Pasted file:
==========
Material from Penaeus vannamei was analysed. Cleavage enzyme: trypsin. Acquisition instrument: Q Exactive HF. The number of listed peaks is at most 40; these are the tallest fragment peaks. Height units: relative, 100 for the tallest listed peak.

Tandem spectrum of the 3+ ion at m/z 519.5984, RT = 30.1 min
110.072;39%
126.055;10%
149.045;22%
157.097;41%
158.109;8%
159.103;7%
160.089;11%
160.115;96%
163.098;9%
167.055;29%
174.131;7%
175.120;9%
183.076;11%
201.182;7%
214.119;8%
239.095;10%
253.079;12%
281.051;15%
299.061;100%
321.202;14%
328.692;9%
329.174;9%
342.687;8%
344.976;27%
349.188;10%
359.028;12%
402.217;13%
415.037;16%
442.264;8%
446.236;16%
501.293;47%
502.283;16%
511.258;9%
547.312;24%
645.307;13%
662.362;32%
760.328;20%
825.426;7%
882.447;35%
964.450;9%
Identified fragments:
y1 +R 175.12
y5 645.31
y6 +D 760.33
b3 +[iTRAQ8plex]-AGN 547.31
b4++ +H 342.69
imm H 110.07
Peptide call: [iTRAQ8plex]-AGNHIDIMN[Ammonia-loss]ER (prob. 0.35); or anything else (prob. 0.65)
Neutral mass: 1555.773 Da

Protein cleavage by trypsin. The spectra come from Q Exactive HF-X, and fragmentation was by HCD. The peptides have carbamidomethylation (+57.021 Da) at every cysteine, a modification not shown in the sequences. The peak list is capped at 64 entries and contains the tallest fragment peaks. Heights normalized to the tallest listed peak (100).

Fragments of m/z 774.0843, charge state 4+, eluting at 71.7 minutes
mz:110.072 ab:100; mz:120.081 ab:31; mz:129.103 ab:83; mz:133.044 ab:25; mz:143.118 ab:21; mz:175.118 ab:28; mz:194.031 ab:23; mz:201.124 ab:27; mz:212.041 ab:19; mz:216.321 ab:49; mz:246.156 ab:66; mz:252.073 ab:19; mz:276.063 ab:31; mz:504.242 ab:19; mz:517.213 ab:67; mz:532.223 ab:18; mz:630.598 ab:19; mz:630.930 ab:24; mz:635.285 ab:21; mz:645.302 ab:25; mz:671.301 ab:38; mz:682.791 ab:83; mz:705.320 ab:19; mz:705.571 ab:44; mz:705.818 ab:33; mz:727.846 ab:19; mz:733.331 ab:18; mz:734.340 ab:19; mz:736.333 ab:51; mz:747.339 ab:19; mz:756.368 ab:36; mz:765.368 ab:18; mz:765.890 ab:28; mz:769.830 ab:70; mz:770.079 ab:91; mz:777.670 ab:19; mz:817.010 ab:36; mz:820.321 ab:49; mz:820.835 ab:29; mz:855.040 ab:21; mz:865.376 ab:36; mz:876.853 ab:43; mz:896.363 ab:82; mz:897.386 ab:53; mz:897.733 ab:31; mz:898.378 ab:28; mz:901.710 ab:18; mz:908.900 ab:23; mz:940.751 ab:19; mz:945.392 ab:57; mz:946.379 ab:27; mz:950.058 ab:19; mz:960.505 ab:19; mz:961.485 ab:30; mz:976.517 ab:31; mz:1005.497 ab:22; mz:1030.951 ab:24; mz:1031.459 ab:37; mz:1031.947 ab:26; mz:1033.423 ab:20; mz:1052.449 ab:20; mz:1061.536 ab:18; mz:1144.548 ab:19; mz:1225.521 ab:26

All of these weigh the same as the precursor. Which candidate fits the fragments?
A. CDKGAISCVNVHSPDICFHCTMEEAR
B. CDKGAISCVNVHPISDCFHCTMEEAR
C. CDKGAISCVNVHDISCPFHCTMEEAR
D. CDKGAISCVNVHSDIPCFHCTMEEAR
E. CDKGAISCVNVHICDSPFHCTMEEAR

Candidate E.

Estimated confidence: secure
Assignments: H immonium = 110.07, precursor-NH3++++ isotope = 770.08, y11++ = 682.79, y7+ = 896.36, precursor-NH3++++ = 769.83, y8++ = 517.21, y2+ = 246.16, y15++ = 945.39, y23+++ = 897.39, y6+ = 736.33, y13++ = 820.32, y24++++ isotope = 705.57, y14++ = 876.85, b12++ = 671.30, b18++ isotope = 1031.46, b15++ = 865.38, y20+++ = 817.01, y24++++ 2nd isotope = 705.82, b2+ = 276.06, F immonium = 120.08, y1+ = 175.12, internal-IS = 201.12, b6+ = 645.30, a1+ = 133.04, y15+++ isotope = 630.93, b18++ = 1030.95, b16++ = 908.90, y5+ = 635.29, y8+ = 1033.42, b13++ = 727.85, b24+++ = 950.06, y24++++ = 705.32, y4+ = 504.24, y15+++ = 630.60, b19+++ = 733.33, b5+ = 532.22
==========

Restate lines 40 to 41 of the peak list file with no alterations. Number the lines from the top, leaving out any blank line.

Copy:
825.426;7%
882.447;35%